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Originally written by Symantec and sold as Symantec Antivrus for Macintosh, it became part of the "Norton" branded products sold by Symantec after they acquired Peter Norton Computing. Norton Anti-Virus became a popular product on DOS, Windows, and Macintosh (SAM was renamed to NAV in 1998) and battled the then-new threat of malicious software. In 2015, Symantec unified their security product lineup under the single "Norton Security" product. It was also bundled with Norton SystemWorks.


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Norton Backup, from Symantec, is a fast and easy to use backup tool for MS-DOS. The original 1.0 suffered from reliability problems, but these were fixed in 1.1. It does not include a backup scheduler. It competed against backup utilities such as PC Tools Deluxe PC Backup, Taketwo Manager, Gazelle Systems Back-It, Backup Pro, FastBack Plus, and Keep Track Plus.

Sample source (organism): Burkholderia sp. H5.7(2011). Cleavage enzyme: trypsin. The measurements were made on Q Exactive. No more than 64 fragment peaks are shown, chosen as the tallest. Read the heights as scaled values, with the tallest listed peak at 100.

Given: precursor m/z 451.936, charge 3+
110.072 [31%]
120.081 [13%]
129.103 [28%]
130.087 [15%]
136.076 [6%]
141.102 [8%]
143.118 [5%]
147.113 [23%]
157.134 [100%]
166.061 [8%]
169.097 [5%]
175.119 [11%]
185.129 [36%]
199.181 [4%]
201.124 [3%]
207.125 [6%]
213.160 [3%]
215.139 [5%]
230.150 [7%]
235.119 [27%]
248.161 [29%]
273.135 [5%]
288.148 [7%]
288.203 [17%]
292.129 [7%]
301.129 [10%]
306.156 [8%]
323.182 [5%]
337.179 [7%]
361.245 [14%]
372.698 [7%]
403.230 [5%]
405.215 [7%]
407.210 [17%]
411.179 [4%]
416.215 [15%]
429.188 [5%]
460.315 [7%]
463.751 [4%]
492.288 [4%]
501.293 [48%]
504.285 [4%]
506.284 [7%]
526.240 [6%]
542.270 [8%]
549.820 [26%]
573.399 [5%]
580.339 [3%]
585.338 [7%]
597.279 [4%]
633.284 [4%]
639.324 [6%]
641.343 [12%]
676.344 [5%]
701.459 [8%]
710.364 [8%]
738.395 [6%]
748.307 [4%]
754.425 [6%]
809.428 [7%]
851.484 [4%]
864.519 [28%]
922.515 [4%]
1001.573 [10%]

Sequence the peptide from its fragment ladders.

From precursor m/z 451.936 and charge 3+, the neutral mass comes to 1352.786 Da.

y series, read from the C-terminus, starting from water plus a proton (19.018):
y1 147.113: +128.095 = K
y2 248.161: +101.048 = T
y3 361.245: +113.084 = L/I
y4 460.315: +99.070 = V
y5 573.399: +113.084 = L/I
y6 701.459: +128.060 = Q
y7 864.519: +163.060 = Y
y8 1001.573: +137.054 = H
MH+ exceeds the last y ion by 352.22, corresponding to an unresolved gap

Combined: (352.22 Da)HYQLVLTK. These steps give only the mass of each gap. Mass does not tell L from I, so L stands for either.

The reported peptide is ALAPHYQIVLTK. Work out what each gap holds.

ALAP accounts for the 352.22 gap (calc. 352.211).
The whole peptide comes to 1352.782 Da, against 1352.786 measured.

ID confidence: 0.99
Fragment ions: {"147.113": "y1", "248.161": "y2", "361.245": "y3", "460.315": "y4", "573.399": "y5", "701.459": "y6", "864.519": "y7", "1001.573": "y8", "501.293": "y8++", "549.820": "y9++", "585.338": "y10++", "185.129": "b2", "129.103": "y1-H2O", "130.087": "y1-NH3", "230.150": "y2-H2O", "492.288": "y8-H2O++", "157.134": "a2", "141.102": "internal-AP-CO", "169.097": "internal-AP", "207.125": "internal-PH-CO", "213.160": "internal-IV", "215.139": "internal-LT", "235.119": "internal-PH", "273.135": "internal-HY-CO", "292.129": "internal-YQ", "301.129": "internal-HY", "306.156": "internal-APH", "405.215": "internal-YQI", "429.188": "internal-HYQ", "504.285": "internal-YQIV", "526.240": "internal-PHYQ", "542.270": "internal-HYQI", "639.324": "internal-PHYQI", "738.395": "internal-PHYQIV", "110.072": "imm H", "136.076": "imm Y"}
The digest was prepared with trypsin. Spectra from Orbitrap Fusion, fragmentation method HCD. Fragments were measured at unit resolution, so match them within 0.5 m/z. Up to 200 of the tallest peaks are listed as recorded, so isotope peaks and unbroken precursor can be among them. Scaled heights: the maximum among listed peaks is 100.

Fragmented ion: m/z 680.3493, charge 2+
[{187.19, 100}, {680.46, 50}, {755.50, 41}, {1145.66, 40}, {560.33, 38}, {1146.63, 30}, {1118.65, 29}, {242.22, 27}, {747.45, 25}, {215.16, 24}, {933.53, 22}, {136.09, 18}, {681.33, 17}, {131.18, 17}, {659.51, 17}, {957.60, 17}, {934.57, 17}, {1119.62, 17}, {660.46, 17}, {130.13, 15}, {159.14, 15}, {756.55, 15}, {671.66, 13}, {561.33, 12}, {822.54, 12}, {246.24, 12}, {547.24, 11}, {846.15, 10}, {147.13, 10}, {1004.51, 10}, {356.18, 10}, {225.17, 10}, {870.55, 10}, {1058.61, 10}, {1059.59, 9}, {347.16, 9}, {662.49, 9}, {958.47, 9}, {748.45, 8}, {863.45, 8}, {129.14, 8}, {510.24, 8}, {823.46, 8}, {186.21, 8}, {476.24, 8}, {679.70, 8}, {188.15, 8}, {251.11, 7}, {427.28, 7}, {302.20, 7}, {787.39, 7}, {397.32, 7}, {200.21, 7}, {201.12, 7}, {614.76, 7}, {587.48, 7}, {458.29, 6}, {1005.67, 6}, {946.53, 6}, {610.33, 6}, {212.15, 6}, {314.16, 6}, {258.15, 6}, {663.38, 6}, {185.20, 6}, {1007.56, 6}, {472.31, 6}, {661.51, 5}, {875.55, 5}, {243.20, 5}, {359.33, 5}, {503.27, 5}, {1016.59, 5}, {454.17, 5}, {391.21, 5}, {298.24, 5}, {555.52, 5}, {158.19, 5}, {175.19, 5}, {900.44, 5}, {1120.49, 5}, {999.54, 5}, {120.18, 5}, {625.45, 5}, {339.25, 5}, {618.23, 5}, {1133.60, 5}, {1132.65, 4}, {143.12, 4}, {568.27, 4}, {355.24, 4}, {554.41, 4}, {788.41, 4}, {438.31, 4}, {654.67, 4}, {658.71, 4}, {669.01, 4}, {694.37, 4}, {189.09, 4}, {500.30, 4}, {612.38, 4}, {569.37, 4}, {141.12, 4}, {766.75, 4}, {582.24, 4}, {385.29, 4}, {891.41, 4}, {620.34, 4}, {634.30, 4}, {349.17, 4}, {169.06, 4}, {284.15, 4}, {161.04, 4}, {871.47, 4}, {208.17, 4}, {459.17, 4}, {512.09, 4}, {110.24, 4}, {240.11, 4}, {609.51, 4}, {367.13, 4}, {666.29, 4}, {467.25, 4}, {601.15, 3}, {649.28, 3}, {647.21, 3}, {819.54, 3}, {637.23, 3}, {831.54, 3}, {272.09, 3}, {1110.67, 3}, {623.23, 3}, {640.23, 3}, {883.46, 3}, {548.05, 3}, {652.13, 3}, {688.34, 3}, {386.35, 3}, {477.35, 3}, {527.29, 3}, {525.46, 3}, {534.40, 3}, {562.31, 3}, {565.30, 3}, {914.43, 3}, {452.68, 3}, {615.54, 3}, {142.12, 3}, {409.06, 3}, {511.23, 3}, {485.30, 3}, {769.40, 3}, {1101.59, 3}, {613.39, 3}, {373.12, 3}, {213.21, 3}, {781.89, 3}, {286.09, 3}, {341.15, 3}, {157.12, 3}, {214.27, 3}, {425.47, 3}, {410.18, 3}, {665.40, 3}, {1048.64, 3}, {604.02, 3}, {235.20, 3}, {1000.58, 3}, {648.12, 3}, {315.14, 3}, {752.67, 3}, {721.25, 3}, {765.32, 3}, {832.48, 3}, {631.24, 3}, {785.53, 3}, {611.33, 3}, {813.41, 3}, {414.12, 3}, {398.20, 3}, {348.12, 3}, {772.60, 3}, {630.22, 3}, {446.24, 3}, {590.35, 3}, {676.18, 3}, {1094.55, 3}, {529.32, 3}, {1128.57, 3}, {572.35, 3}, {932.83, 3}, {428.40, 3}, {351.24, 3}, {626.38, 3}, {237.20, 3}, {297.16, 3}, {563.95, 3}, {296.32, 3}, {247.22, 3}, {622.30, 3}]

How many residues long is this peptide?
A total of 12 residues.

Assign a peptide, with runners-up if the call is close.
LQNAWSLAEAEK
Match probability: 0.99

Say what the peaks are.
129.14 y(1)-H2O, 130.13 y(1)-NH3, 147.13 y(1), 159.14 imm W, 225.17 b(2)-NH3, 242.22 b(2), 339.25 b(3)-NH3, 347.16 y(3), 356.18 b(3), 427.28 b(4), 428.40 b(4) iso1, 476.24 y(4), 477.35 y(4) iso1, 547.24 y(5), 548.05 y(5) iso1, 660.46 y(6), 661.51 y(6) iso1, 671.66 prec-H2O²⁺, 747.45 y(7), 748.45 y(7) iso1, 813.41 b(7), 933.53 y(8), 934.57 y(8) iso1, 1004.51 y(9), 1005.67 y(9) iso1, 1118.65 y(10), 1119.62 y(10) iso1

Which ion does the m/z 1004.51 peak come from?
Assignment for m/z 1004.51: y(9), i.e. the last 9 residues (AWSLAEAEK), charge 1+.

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Norton Commander is a MS-DOS based file shell that was widely popular due to it's two column design. You could easily copy and move files between one folder or another, execute DOS commands and more. It competed against many other file managers including Gazelle Q-DOS and Xtree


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Norton Desktop is a powerful desktop shell and file manager bundled with many additional tools. There are versions for both DOS and Microsoft Windows.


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The Norton Utilities is a suite of disk and system utilities designed to enhance system performance and stability. It started off as a set of disk utilities written by Peter Norton, and later was sold by Symantec. It competed against Central Point PC Tools and the Mace Utilities. In 2003, Norton Utilities was merged with Norton SystemWorks, but later split back out.